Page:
King's Field II

    Game » consists of 2 releases. Released Oct 31, 1996

    King's Field II is a first-person, action-adventure rpg. This FromSoftware-developed title is the third game in the series, but was renamed for US release because the original was never officially localized.

    Short summary describing this game.

    King's Field II last edited by bobafettjm on 02/16/21 02:11PM View full history


    King's Field 3 (King's Field 2 in the West, to avoid confusion the original Japanese numbering for all games will be used) was From Software's last official King's Field game for the original Playstation.


    In terms of plot, the game is a direct sequel to the first (unreleased in the West) King's Field, but takes place after the events of King's Field 2, and some characters from King's Field 2 make an appearance.

    15 years ago Alfred (King's Field's protagonist) successfully destroyed a "festering evil" threatening the kingdom of Verdite, and was crowned king of the realm. However, he began to rule erratically and somehow came under the influence of an evil entity, causing the people of the realm to cry out for the aid of Alex (King's Field 2's protagonist).

    Upon arriving in Verdite, Alex sought to use the legendary Moonlight Sword to destroy the evil possessing the king, but found that the sword had been broken. Realizing that without the sword, he would be unable to stop the evil King Alfred, he used the broken hilt of the sword and his last breath of life to seal the entire castle of Verdite, with King Alfred inside, behind a magical barrier.

    As Alex lay dying, he telepathically sent his thoughts to Prince Lyle, King Alfred's son, begging him to seek out the four guardians of power, break the seal, and face the corrupted King Alfred. The game opens in a gloomy, haunted and ravaged Verdite - under the influence of an evil king, sealed away in a dark castle. As Prince Lyle, the player must seek the guardians, reforge the Moonlight Sword, destroy the barrier, and free Verdite from the influence of his evil father.

    Technical Notes

    The game runs on the same engine as the last 2 games, and gameplay is largely similar. Unlike the last two games, which both took place entirely within a single, large dungeon, King's Field 3 takes place across the entire kingdom of Verdite - the player traverses the overworld and enters multiple dungeons and areas, in the closest approximation to an open world first person RPG ever seen on the Playstation. While King's Field 2 had an uncapped framerate which fluctuated wildly depending on the environment, King's Field 3 caps the framerate at 20FPS, most likely to keep consistent performance in the larger environments. Despite these limitations, an open-world first-person RPG completely rendered in real-time on the Playstation remains something of a technical achievement to this day.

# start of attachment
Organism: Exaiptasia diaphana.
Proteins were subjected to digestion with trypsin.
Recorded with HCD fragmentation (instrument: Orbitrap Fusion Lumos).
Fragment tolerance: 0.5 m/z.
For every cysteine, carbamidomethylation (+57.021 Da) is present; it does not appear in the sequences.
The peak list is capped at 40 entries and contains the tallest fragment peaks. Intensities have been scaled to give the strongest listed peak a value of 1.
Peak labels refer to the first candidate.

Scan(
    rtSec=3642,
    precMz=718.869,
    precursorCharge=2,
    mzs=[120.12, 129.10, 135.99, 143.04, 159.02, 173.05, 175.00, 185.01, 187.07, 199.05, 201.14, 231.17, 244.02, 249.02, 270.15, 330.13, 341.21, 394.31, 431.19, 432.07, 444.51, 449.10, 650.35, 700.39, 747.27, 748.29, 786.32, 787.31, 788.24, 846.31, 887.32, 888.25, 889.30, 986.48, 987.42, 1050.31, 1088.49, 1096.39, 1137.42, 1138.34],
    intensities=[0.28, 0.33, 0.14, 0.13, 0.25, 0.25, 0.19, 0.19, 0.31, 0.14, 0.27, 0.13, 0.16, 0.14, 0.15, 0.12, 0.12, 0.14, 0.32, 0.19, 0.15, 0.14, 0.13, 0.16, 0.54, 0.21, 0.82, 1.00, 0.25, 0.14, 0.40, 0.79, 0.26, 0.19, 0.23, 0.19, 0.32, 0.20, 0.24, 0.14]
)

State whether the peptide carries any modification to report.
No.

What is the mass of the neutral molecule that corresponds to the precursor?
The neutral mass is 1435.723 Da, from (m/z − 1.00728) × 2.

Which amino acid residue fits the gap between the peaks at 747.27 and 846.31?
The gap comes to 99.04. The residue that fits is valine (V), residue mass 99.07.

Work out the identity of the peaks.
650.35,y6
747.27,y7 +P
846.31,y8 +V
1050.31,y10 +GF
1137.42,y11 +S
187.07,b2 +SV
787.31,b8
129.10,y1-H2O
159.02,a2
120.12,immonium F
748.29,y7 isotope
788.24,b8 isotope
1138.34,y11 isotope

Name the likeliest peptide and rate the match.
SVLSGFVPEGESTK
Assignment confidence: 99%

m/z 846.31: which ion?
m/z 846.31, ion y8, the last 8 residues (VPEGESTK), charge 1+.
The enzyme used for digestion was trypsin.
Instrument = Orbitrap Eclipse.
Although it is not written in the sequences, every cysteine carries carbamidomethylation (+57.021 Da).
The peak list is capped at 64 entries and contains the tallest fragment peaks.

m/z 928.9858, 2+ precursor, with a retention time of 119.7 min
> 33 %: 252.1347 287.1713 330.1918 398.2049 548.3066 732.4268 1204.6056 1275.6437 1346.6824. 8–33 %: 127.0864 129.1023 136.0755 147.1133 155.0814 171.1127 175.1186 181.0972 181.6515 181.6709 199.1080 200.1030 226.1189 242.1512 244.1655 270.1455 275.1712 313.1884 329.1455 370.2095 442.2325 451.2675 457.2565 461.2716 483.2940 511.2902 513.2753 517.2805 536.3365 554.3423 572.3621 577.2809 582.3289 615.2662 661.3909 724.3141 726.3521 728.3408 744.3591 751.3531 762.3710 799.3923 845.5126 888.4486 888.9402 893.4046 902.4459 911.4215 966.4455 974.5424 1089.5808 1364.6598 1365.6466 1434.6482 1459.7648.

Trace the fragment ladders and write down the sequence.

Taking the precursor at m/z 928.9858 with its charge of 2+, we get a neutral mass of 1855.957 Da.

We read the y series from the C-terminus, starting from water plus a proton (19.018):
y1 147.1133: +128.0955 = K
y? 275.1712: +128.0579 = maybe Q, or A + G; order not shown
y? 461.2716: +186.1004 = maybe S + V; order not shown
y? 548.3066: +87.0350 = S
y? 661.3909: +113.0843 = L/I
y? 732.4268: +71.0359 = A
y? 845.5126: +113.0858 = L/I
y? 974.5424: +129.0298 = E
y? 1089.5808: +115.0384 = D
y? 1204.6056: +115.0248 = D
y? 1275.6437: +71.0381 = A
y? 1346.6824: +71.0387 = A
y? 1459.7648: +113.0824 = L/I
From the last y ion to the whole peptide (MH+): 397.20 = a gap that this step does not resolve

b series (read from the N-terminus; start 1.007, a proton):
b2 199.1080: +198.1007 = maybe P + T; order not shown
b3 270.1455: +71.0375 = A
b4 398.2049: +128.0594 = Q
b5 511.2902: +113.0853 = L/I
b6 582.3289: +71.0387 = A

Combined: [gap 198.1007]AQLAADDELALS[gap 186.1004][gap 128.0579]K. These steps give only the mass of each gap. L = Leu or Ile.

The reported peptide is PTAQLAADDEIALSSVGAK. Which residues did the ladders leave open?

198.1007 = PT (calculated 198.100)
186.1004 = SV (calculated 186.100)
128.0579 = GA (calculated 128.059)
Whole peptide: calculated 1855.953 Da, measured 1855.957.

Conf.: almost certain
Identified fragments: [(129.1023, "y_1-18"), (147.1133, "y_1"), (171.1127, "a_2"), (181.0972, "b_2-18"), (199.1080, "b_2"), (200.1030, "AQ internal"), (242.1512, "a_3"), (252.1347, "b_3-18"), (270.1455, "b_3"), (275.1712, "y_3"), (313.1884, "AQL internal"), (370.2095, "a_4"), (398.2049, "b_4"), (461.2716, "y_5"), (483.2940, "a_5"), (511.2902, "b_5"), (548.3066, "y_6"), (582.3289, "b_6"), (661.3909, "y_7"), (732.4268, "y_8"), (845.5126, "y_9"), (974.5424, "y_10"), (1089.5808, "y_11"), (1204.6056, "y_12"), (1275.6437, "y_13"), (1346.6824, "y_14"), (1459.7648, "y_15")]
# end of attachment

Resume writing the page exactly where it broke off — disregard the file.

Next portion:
From would later rebuild the King's Field engine and use it for their final games for the Playstation, Shadow Tower and the Echo Night series - which were more technically advanced but considerably less open and sprawling, making King's Field 3 something of a high water mark for From's Playstation ambitions.


    Due to the setting and more ambitious scope of the last game in the trilogy, the exploration aspect is more fully developed here than in previous games, and there are more NPCs to engage with than ever before. The game is rather sprawling and thankfully an auto-map is obtainable in-game, though the player does not begin the game with it.

    From Software's traditional "hub-style" map design is evident here - the player will come across several hub-areas as they progress, and within each hub several different areas are usually available for the player to explore at any one time, and the player can choose which to tackle. Even from the very beginning in the first hub area, the game does not prevent players from encountering areas and foes that are far too powerful for them - ridiculously powerful enemies are a sign to the player that they should flee the area and come back later when they are stronger. Within dungeons and other areas, secrets, locked doors, and shortcuts are the order of the day.

    While the game may seem primitive, the careful area design, atmosphere, and environmental narrative From Software would later become famous for in the Souls series is remarkably well-developed here, decades before those games reached mainstream popularity.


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